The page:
Those of us that got together yesterday did more than just say goodbye to a good friend and motorcycle racer but a man that gave so much to racing and racers. I owe Danny a lot, he convinced me to ride the worst racing motorcycle there was and have the most fun anyone could possibly have.
Adios my friend. Race in Peace.
Oh, and like you said at the end of every racers meeting “Keep the rubber side down and the shiny side up”, I still live by those words.
My friend over at ‘On Two Wheels’ apparently has a good sense of humor. Check out the link below to see just how far Italians will go for a good photo.
I had to repost this because it is just too good. Enjoy…unless you’re someone in the last photo.
I have spent the vast majority of my life on two wheels. From riding a Schwinn Stingray to school, throwing newspapers onto porches pedaling that same Stingray…well…occasionally the paper ended up on the roof or in the shrubs…”sorry Mrs. Cleaver…”. I wish I still had that Stingray…do you know much that would be worth on ebay right now??!! About the same time I started getting really interested in girls I also got the motorcycle bug. My friend Byron down the street had a Taco mini bike that we terrorized the neighborhood on for years but now, it just wasn’t cool enough. I needed a real motorcycle.
My first experience being on a real motorcycle was when my dad came home from Vietnam in 1966. The first things he did was buy a new car and a new motorcycle. The car; 1966 Chevy Impala SS, the bike; a brand new Honda CB160. Looking back I wonder…why did he buy a big Chevy with a really big motor, I think it was the either the 396 or the 427, and then buy a ‘little’ motorcycle? If you’re goin’ big go BIG…he could have gotten a Triumph, BSA or a Harley… and in the words of the late John Belushi…”But Noooooooo” he had to buy a little Honda.??!!
I was fourteen years old and I was spending a few days with my dad when he took me on my first driving lesson out at the Marine Corps base…I didn’t get to drive the Chevy, I drove my step moms VW, oh well, you’ve got to start somewhere. But then…but then…came, “you want to ride the Honda?”… “gee Dad, let me think about this a whilel, YEAH!!!” I may have called that Honda 160 ‘little’ but when you’re fourteen, sitting on that bike was better than kissing the prettiest girl in school. And what did I do??…I promptly rode into the rear bumper of my dad’s new Impala…yes, I Impaled the Impala…sorry dad. A rather auspicious start to a long motorcycle career don’t you think?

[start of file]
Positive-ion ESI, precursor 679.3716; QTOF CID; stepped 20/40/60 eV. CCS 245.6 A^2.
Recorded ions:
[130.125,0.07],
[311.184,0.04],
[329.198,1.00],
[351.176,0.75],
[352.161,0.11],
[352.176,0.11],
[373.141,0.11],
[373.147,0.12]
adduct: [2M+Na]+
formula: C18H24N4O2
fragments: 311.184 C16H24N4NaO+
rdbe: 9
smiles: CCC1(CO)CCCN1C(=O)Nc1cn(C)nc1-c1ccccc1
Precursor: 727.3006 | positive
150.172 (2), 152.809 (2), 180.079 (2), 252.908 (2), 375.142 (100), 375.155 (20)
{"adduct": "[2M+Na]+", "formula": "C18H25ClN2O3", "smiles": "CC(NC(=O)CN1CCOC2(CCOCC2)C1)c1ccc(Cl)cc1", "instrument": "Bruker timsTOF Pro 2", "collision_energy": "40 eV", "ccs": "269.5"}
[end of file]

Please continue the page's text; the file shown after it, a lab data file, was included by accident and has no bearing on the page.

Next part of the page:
I was fourteen years old when I started riding motorcycles, started racing at sixteen and you know what I’ve learned of late? I was a late bloomer.
In my job as a Moto Journalist I have had the opportunity to interview and spend time with every type of rider. Racers, travelers, industry types, photographers and everyday riders…it’s a great job. There is always one common denominator, the love of riding a motorcycle. Where does that love come from? Usually it’s dad, an uncle or a big brother…sometimes all three and occasionally it’s a friend who goes through the “this is the clutch, this is the brake,shifter…one down and three up” ritual with you. Most women I have talked with got the bug from a boyfriend or husband…I think they got tired of looking at the back of his helmet or, more often, telling themselves they can ride ride better than him.